When you build raised beds on top of pavers, you may have gaps between the individual pavers. Make sure to fill these gaps with sand or some other sort of material, just to guarantee your bed soil doesn’t get caught in between. Finer soil qualities can create the perfect habitat between pavers for weed development, so making sure you fill them with something less-appealing for roots is a good choice.

Plan also for good spacing between your raised beds when building them. You’ll need to get your garden cart or wheelbarrow between these large soil containers. The best option is to determine the width of anything that will need to move between beds and add about 6-8 inches of extra space beyond that. That way, when you’re using your cart, a tight turn won’t get you stuck between beds.

Watering System Woes

Unlike in other raised bed systems, installing a watering system through concrete generally isn’t an option. If you are considering a custom-built patio slab, you can lay out your watering system in advance and then pave over it. However, the rest of us have to opt for a different way.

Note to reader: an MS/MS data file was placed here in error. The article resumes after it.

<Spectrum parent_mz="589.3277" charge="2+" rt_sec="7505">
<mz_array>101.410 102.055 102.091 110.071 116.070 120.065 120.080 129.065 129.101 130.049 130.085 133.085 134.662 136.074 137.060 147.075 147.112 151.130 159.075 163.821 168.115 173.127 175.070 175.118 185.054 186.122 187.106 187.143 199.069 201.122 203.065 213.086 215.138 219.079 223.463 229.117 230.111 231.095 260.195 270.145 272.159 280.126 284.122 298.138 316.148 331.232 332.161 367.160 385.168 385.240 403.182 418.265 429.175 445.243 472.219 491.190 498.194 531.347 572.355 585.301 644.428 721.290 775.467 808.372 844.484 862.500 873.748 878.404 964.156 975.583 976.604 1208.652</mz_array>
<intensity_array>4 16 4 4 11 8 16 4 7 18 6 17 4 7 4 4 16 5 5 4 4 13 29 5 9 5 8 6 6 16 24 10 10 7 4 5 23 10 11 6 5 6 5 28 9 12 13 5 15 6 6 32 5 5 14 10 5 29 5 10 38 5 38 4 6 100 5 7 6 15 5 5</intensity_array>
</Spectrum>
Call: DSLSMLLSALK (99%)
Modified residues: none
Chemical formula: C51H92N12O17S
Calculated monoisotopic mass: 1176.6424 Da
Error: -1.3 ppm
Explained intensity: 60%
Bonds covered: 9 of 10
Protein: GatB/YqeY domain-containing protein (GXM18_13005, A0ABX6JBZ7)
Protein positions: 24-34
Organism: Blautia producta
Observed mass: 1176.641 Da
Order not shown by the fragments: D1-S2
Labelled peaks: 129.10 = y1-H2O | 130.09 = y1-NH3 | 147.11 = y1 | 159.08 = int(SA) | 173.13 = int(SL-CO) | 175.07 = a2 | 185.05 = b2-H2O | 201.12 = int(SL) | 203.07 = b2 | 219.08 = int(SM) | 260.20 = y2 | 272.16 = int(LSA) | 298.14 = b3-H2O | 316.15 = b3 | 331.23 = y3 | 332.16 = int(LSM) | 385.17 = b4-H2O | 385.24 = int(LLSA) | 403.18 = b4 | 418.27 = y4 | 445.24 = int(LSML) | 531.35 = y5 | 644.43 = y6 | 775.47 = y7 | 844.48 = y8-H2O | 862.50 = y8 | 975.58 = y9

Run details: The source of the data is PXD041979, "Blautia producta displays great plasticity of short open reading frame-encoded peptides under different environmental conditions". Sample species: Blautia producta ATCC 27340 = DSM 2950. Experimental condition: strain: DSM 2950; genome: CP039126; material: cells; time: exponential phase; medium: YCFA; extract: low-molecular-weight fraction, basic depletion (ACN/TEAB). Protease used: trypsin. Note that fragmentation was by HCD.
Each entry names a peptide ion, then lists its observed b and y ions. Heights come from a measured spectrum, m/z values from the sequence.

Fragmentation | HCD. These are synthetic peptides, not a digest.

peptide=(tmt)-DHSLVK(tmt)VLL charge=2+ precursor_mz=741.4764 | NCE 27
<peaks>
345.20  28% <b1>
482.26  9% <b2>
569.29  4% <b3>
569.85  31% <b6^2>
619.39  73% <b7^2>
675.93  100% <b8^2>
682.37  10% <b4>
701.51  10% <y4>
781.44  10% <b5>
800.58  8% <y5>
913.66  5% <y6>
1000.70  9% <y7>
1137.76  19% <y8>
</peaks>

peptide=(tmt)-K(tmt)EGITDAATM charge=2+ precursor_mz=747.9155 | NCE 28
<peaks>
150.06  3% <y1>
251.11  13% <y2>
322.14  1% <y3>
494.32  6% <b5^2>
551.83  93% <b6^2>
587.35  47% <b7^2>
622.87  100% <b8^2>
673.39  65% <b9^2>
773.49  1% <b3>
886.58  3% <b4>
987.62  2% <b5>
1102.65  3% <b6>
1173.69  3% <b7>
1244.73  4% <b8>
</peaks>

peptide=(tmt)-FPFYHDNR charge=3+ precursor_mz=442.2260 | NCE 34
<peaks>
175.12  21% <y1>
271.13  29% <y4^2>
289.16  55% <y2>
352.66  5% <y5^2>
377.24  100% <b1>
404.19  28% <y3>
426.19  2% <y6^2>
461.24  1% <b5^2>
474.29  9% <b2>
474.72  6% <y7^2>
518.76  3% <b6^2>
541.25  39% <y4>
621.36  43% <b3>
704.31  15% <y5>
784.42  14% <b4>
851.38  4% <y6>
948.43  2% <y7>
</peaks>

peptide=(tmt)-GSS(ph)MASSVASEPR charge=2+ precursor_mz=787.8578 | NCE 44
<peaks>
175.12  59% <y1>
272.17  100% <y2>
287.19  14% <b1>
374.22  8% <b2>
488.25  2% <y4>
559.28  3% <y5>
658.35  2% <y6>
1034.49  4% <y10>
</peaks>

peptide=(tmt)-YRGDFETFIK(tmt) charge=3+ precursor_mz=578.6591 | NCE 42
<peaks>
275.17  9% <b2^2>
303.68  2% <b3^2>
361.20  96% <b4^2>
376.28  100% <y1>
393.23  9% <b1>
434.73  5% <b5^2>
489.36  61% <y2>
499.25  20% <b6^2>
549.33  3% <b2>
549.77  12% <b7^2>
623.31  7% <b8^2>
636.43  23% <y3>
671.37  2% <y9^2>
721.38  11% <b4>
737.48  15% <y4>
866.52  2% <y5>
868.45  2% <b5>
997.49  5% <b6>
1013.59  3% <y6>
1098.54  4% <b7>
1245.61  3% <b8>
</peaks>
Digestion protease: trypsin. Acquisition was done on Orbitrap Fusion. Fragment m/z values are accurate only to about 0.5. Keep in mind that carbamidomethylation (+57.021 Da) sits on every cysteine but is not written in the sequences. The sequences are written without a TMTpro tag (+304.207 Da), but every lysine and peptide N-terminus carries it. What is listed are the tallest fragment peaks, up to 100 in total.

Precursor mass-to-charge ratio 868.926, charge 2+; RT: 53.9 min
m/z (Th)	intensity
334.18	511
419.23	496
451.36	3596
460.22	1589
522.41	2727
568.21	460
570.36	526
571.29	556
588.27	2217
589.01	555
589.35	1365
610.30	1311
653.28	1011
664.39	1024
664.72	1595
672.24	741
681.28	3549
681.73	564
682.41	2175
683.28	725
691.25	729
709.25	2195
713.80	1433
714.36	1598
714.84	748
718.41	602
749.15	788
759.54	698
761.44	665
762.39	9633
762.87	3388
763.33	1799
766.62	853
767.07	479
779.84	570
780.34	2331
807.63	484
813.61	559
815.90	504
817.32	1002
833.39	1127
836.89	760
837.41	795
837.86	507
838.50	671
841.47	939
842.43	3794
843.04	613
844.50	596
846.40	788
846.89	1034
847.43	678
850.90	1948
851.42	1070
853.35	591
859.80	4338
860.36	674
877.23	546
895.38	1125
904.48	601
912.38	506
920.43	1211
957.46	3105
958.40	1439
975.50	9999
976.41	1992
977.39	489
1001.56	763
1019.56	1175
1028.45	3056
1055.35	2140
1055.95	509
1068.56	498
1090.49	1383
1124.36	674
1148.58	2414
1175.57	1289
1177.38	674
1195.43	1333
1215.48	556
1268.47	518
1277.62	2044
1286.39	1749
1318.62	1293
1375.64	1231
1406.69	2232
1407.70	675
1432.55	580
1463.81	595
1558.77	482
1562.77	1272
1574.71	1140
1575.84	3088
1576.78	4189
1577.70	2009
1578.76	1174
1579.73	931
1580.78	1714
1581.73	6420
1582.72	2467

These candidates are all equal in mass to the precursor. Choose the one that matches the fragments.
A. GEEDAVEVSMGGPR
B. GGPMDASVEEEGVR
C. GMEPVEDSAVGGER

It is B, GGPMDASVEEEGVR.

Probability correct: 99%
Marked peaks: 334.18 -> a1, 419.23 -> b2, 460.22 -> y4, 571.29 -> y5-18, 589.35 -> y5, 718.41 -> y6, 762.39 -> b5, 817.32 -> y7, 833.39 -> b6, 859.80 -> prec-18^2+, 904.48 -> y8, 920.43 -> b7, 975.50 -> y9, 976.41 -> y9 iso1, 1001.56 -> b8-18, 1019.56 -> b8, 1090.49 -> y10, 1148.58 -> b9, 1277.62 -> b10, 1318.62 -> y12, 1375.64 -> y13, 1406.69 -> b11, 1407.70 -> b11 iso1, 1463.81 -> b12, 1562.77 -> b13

Running a simple PVC system between the beds is an option, but it can be a trip hazard unless you keep it out of regular walkways. There’s also the option of running hoses to beds on concrete, but this can also be a trip hazard unless you plan wisely. If possible, place your watering hoses or pipes in the least-trafficked area of your garden.

There is always the option of hand-watering, and that’s just as easy as a built-in system. However, if you’d like to run your system on a timer while you’re on vacation, constructing a PVC pipe system to carry water to a drip system is your best bet.

Consider The Size You’ll Need

In an in-ground bed, growing plants have plenty of space for root expansion. The same is not true of any old raised bed on your patio. I always recommend choosing a taller raised garden bed than you’d expect to use. Something like the tall 6-in-1 steel garden beds in the Epic Gardening store will work beautifully to grow food, even on a hard surface, simply because you’ll have plenty of soil depth and the roots won’t encounter a hard slab at the bottom. You may opt to build a tall wood bed as well.

Installing Your Raised Garden Bed

Between pavers
If building on pavers, be sure to fill the gaps or weeds may grow. Source: symphonyoflove

Now that you’ve done the advance planning for your raised beds, it’s time to get them set up. However, garden soil can stain hard surfaces like asphalt or concrete. Thankfully, you can use a few simple tools to reduce patio staining caused by your large containers.